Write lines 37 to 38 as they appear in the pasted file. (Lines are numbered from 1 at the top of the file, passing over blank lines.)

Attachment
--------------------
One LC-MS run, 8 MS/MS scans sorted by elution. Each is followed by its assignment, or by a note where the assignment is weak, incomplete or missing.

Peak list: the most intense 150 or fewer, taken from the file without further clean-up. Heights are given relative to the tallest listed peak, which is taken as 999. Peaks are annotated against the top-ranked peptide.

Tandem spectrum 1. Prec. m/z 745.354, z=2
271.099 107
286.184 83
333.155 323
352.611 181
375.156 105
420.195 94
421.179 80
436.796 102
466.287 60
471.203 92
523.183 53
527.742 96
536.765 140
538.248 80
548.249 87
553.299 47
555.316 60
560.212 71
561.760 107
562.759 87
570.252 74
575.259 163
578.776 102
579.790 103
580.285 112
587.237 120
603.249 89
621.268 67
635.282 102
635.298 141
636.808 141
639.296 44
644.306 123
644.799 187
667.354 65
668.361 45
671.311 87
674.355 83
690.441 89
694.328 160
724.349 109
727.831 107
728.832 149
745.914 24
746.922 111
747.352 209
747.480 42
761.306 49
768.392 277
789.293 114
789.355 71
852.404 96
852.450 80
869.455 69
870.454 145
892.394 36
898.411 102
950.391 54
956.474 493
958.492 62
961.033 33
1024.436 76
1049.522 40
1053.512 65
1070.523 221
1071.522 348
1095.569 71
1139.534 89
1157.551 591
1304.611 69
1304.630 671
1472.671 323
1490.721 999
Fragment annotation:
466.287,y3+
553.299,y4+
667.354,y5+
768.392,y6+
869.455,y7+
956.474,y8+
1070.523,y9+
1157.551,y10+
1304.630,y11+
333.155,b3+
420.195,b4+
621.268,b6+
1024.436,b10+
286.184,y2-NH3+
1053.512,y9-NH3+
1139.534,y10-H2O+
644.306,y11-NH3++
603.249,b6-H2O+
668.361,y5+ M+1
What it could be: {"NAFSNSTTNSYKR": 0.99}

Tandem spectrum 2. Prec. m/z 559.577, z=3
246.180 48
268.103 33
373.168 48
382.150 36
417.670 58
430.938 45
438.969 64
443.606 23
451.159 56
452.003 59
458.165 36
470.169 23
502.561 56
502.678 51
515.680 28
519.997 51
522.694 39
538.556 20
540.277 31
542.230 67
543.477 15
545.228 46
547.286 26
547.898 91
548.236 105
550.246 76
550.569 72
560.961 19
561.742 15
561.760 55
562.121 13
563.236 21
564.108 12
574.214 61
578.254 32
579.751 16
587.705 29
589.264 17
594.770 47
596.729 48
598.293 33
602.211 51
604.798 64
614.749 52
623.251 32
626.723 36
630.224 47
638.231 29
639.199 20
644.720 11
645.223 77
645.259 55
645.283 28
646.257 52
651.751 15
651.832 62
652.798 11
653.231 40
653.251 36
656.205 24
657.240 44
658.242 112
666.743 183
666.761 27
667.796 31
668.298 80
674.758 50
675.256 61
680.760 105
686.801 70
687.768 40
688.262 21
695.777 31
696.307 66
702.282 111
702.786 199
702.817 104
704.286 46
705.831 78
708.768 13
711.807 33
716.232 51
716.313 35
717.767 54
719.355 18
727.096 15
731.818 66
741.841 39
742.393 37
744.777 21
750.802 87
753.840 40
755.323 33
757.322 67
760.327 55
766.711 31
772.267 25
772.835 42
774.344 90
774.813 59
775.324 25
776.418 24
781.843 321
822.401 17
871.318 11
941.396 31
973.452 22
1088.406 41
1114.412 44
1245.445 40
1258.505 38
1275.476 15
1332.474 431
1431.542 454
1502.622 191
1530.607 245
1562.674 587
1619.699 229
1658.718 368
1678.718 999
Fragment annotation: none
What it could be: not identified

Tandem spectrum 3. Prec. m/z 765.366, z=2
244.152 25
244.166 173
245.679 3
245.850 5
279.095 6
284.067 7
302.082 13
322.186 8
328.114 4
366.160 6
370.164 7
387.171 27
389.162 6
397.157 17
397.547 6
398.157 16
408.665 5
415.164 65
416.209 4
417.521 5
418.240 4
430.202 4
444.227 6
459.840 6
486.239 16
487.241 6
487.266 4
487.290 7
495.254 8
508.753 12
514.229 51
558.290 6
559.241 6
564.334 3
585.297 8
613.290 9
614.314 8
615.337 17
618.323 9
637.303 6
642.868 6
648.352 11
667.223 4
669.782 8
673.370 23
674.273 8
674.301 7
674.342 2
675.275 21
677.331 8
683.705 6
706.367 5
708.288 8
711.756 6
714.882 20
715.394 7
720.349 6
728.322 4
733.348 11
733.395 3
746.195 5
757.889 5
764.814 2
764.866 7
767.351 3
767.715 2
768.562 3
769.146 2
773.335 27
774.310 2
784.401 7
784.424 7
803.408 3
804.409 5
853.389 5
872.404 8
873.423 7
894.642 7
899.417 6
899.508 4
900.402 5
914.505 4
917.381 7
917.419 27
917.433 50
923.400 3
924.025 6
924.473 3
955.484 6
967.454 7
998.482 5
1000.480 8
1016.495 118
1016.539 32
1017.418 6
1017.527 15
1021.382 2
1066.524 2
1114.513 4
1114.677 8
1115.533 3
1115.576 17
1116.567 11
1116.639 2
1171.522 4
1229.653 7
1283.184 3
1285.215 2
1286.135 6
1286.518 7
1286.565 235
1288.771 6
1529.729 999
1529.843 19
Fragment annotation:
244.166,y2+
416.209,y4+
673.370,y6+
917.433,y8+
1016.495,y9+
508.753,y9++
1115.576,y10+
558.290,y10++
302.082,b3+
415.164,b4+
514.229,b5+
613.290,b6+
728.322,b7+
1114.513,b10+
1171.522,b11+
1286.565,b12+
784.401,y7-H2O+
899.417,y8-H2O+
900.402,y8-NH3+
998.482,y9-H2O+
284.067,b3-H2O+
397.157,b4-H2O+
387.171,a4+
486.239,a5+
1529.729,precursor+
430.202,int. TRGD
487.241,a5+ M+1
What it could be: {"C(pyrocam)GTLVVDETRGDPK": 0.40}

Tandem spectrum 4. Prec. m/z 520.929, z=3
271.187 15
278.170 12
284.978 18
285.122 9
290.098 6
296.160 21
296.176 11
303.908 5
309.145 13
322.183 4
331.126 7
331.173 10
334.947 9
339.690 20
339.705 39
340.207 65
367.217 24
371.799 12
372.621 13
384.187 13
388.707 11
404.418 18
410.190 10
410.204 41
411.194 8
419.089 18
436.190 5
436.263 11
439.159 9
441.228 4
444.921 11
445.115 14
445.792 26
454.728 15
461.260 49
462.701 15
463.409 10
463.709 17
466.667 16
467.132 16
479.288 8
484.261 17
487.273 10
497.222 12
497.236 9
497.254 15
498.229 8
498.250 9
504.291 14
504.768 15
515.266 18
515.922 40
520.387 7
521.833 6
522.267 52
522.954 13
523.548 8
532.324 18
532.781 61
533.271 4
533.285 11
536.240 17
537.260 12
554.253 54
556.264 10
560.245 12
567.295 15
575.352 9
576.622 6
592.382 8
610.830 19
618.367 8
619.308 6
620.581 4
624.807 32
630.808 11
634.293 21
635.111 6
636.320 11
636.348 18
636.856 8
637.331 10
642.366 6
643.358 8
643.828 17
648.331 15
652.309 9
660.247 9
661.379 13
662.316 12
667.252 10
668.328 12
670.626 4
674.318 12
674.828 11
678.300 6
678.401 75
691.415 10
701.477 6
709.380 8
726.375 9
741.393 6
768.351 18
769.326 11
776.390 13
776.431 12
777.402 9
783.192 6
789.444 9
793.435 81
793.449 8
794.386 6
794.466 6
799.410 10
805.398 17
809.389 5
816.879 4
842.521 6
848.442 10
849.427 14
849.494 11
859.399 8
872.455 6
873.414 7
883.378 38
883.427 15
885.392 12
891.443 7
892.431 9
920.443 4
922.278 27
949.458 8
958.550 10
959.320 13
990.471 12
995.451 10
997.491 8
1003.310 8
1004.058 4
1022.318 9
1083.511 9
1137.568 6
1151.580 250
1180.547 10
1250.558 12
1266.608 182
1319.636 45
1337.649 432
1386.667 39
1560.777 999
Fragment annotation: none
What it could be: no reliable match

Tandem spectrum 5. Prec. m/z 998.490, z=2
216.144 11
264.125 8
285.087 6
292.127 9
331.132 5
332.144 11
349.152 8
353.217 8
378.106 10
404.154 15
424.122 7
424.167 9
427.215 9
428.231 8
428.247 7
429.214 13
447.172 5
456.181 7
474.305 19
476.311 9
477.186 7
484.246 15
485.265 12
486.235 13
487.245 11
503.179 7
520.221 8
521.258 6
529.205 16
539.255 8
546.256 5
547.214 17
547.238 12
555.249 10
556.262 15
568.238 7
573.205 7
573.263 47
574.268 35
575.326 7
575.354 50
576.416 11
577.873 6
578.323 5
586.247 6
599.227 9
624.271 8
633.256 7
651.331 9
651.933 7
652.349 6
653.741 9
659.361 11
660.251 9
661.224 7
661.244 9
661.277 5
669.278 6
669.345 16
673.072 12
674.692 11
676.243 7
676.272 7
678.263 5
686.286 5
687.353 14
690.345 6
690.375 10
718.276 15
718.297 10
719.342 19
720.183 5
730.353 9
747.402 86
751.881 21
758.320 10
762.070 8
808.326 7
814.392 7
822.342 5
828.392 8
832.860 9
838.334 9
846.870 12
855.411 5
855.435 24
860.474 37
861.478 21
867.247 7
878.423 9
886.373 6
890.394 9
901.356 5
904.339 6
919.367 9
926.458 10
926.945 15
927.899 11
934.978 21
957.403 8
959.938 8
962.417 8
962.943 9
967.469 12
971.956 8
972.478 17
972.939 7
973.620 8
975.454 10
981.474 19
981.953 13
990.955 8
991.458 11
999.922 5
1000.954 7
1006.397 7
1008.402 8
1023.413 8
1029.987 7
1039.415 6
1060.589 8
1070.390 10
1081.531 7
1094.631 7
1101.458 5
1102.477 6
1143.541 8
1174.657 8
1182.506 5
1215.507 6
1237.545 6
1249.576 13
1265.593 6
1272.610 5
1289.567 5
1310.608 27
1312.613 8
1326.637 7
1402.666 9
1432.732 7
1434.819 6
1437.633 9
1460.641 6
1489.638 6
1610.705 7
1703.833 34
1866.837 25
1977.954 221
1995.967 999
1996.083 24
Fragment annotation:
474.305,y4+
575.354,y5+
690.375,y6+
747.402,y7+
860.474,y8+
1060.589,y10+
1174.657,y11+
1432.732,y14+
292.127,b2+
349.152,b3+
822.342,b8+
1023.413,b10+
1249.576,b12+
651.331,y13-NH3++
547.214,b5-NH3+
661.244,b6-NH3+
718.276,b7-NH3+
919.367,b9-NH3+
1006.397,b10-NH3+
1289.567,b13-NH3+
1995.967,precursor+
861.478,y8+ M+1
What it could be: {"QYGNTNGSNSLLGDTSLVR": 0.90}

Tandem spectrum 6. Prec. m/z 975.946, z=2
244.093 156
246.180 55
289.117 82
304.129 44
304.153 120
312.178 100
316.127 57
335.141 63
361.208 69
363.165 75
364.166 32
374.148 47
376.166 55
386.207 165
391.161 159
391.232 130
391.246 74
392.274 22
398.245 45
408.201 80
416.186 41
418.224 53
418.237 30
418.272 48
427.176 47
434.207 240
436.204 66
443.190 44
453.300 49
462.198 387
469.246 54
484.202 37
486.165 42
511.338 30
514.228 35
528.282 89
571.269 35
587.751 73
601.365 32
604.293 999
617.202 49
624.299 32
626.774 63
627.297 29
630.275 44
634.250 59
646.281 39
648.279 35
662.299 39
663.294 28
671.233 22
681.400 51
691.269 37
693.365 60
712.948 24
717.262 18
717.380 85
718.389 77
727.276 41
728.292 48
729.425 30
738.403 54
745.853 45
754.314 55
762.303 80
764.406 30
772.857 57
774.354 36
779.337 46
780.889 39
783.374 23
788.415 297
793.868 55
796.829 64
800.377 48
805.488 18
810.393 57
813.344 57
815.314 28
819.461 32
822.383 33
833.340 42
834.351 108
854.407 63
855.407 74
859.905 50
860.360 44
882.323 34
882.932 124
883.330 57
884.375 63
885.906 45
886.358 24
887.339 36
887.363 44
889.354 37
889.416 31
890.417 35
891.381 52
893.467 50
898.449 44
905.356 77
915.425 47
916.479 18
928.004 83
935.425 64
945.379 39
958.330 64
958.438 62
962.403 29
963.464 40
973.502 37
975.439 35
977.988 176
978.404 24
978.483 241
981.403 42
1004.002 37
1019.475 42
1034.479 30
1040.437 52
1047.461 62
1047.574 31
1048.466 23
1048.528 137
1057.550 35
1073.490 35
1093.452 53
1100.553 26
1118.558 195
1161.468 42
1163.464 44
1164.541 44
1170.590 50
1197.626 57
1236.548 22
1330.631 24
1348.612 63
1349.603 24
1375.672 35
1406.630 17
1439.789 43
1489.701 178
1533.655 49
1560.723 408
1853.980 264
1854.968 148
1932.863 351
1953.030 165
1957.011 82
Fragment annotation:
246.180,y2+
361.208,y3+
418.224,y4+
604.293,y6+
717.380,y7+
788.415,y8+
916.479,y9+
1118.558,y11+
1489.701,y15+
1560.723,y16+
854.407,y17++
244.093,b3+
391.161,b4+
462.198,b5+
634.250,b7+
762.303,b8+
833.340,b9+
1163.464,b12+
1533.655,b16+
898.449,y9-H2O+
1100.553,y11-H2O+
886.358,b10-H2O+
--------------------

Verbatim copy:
644.799 187
667.354 65